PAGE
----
Farm animals play an important role in transforming more than 85% of human-inditible ingredients into animal protein to provide dense nutrients for humans. Diets rich in agro-industrial by-products can affect the growth and characteristics of the meat, such as the hygienic, sanitary, nutritional, and sensory characteristics of meat. The legal basis for animal welfare is Directive 98/58/EC of 1998, which guarantees animals the so-called “five freedoms”,
- free from hunger and thirst,
- free from discomfort,
- free from pain and disease,
- to express natural behavior,
- free from fear and stress.
Due to strict feeding regulations dated back in 1989, the EU banned meat products treated with growth-promoting hormones, which in order to increase their body weight quicker. European cattle are therefore fed with natural fodder without additives to accelerate their growth. The law reflects and benefits largely on Grain-fed beef cattles.
There are two main feeding choices in grain-fed beef cattle breeding: fractionated feeding and unifeed feeding. The daily ration fed to a beef cattle may vary according to breed, age, sex and weight.
In the case of unifeed feeding, also known as ‘single meal’ and ‘one-plate’ feeding, the animal is fed both the fibrous component and the concentrated component at the same time, so that at the same time it takes in all the nutrients necessary to meet its needs. This is a key idea in modern feed techniques is thorough mixing. The forage, grains, protein supplements, minerals and vitamins have to be mixed so well that a cow or other animal has very little chance of picking out what looks tasty. The animal thus takes on all the components necessary both for its production needs and to keep the rumen fully functional. Whereas in the case of fractionated feeding, the fodder, the fibrous component is fed separately from the concentrated component. The feeding ratio is calculated by adding the dry matter contributed by the feeds known as concentrates – maize mash, compound feeds, core, maize meal, barley, soya, cotton, sunflower, wet by-products, etc.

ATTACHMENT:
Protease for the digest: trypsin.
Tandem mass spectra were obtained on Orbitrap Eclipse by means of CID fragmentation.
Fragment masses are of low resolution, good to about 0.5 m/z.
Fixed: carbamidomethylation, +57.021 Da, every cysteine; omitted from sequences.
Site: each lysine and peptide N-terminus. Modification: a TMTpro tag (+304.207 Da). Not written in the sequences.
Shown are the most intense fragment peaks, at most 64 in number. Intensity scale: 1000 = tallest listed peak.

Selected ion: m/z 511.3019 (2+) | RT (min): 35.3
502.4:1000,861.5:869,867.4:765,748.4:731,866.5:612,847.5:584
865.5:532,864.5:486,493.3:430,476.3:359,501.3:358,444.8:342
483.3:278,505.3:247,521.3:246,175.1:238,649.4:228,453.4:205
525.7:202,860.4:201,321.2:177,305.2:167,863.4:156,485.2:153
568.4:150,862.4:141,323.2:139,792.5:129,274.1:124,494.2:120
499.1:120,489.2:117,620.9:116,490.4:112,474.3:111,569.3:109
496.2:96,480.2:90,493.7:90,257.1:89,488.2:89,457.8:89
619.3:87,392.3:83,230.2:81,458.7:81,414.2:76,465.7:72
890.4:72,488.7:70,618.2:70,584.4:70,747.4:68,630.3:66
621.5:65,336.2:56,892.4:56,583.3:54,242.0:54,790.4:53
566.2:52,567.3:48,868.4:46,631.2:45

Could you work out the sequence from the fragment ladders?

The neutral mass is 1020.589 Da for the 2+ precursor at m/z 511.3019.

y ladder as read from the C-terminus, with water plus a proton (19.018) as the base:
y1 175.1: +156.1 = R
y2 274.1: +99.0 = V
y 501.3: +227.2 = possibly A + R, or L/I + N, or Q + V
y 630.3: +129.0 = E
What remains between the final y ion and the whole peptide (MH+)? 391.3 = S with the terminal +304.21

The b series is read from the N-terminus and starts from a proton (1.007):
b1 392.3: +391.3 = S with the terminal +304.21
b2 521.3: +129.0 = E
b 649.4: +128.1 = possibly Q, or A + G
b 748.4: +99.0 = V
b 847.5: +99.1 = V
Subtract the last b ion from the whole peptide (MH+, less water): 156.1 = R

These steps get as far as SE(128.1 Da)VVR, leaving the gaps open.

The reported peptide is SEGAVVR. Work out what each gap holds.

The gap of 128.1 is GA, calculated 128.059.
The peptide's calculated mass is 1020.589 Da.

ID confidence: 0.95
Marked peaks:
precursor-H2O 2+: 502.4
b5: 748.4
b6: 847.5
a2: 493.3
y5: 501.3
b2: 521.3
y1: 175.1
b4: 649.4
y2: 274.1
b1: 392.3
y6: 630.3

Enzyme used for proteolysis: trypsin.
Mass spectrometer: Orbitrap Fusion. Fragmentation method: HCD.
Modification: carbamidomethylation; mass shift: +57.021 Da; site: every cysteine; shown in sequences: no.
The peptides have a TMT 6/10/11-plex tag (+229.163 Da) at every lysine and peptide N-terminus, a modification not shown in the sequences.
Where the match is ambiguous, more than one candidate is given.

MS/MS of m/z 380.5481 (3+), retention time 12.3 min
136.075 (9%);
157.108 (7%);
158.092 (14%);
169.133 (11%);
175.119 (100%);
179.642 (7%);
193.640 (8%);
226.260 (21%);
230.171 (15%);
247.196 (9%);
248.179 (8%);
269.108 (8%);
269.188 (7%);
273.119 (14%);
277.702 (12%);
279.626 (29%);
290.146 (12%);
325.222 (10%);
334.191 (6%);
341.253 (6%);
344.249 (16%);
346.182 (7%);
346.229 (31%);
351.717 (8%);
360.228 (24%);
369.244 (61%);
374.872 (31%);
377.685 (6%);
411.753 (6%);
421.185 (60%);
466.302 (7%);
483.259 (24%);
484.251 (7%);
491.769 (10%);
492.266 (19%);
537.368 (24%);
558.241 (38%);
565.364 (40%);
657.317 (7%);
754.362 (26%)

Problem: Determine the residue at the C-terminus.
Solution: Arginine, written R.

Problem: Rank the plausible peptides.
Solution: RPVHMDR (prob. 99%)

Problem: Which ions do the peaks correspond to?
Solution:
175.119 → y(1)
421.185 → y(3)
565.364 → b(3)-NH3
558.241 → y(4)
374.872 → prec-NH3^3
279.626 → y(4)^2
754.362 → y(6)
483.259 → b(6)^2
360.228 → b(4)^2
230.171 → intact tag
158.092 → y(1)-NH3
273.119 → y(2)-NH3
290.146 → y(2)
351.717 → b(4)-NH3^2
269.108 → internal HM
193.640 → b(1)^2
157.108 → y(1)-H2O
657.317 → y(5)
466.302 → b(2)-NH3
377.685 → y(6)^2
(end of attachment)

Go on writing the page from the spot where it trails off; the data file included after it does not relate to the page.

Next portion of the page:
Highest quality cereals such as barley, oats, wheat, corn and oil seeds are common components. Also free of antibiotics and growth factors (hormones). However, besides cereals, the replacement of cereals also stands out for its positive environmental improvement and benefits. A circular economy with human-inedible biomass is a strategic method to reduce food–feed competition, mitigate the environmental impact of livestock, and reduce production costs.
Production of European beef is known for environmentally-friendly practice. In 2020, the European Union adopted the European Green Deal strategy – a program aimed to achieve EU climate neutrality in 2050. The Green Deal sets out specific goals and actions to achieve them. In agriculture, the following goals are set: reduce the use of pesticides and fertilizers; reduce water consumption in technological processes; reduce greenhouse gas emissions as a side effect of agricultural production and increase the volume of organic production in the meantime. To enhance the diversification of fodder crops means biodiversity increase, which is part of the Green Deal. The greater number of plant species cultivated means a larger diversified animal feed base, especially the grass-fed ones.
Photo credits: ©PROVACUNO/Organización Interprofesional Agroalimentaria de la Carne de Vacuno